Roborace CEO Denis Sverdlov said the demonstration was a major milestone in the development of autonomous racing: 'Roborace is the only company in the world right now testing driverless technologies on city streets without a human in the car – this is something truly unique.' These include five lidars, two radars, 18 ultrasonic sensors, two optical speed sensors, six AI cameras, GNSS positioning and a powerful Nvidia Drive PX2 'brain' processor, capable of 24 trillion AI operations per second. Roborace first revealed the stunning 4.8-metre-long (15.7 ft), two-metre-wide (6.5 ft) vehicle at February's Mobile World Congress in Barcelona. Roborace first revealed the stunning 4.8-metre-long (15.7 ft), two-metre-wide (6.5 ft) vehicle at February's Mobile World Congress in Barcelona The cars include five lidars, two radars, 18 ultrasonic sensors, two optical speed sensors, six AI cameras, GNSS positioning and a powerful Nvidia Drive PX2 'brain' processor, capable of 24 trillion AI operations per second Roborace provides an open AI platform for companies to develop their own driverless software and push the limits in a safe environment.
These include five lidars, two radars, 18 ultrasonic sensors, two optical speed sensors, six AI cameras, GNSS positioning and a powerful Nvidia Drive PX2 'brain' processor, capable of 24 trillion AI operations per second. Roborace first revealed the stunning 4.8-metre-long (15.7 ft), two-metre-wide (6.5 ft) vehicle at March's Mobile World Congress in Barcelona. The futuristic vehicle completed a lap of the Paris ePrix circuit (pictured) ahead of the city's 2017 Formula E race, which took place on Saturday Saturday's public demonstration saw the car whip around 14 turns of the almost 2 kilometre (1.2 mile) track driven entirely by AI and sensors Mr Sverdlov said: 'This is a huge moment for Roborace as we share the Robocar with the world and take another big step in advancing driverless electric technology. Technologies guiding the vehicle include five lidars, two radars, 18 ultrasonic sensors, two optical speed sensors, six AI cameras, GNSS positioning and a powerful Nvidia Drive PX2 'brain' processor, capable of 24 trillion AI operations per second Mr Simon said: 'Roborace opens a new dimension where motorsport as we know it meets the unstoppable rise of artificial intelligence.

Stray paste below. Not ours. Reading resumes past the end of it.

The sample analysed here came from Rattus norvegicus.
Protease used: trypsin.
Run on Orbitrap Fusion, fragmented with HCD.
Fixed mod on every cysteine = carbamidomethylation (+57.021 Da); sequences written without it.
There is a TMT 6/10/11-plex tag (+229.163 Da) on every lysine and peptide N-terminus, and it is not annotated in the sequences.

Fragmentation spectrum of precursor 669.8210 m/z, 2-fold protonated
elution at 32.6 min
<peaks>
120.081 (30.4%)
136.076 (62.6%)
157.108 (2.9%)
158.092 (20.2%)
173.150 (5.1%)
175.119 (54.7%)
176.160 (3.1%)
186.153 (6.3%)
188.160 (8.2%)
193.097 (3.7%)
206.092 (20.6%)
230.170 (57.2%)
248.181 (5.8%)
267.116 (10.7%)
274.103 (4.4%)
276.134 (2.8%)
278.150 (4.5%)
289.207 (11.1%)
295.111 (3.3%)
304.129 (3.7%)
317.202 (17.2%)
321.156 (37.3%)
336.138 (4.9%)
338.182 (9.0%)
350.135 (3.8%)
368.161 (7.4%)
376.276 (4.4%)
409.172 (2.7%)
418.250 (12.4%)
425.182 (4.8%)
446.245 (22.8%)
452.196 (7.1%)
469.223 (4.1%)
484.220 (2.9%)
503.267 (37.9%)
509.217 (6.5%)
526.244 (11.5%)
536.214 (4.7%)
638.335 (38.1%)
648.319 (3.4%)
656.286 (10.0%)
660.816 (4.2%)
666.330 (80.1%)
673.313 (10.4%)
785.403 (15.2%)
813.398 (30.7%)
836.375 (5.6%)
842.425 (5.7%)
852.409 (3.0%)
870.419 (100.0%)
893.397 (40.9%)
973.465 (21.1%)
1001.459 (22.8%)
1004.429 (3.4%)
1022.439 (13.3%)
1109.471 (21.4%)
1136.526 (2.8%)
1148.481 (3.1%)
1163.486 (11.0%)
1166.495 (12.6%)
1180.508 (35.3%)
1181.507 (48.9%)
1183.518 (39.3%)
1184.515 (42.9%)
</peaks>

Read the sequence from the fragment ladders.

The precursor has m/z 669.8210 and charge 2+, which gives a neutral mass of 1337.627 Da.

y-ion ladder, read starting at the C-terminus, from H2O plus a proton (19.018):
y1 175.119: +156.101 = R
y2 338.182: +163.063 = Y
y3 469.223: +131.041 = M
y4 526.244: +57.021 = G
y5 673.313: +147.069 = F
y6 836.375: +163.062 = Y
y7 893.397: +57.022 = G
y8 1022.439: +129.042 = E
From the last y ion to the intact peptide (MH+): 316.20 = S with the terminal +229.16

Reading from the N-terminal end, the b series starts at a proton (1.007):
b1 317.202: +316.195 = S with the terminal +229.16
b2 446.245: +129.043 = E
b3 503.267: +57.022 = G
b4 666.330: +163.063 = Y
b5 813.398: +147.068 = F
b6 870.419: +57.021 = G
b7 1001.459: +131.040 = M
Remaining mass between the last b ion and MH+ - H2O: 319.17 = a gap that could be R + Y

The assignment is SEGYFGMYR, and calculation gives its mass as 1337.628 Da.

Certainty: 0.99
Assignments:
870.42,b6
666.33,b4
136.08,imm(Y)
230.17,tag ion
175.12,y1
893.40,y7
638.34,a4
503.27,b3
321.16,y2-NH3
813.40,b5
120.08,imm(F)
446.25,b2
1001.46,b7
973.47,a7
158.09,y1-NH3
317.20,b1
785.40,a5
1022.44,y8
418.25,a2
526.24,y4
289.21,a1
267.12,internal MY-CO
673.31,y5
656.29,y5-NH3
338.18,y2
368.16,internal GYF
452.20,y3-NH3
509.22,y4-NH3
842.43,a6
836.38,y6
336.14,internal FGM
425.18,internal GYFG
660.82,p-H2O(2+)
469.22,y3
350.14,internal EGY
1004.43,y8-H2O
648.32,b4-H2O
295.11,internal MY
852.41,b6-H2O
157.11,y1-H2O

With NVIDIA PilotNet, we created a neural-network-based system that learns to steer a car by observing what people do. What makes BB8 an AI car, and showcases the power of deep learning, is the deep neural network that translates images from a forward-facing camera into steering commands. This visualization shows us that PilotNet focuses on the same things a human driver would, including lane markers, road edges and other cars. Besides PilotNet, which controls steering, cars will have networks trained and focused on specific tasks like pedestrian detection, lane detection, sign reading, collision avoidance and many more.
The AI onboard computer is expected to guide self-driving cars through even complex traffic situations, or ones that are new to the car. "Automated driving makes roads safer, and artificial intelligence is the key to making that happen. Driverless cars to be part of everyday life in the next decade Bosch's AI onboard computer can recognize pedestrians or cyclists. As a result, a self-driving car with AI can recognize and assess complex traffic situations, such as when an oncoming vehicle executes a turn, and factor these into its own driving.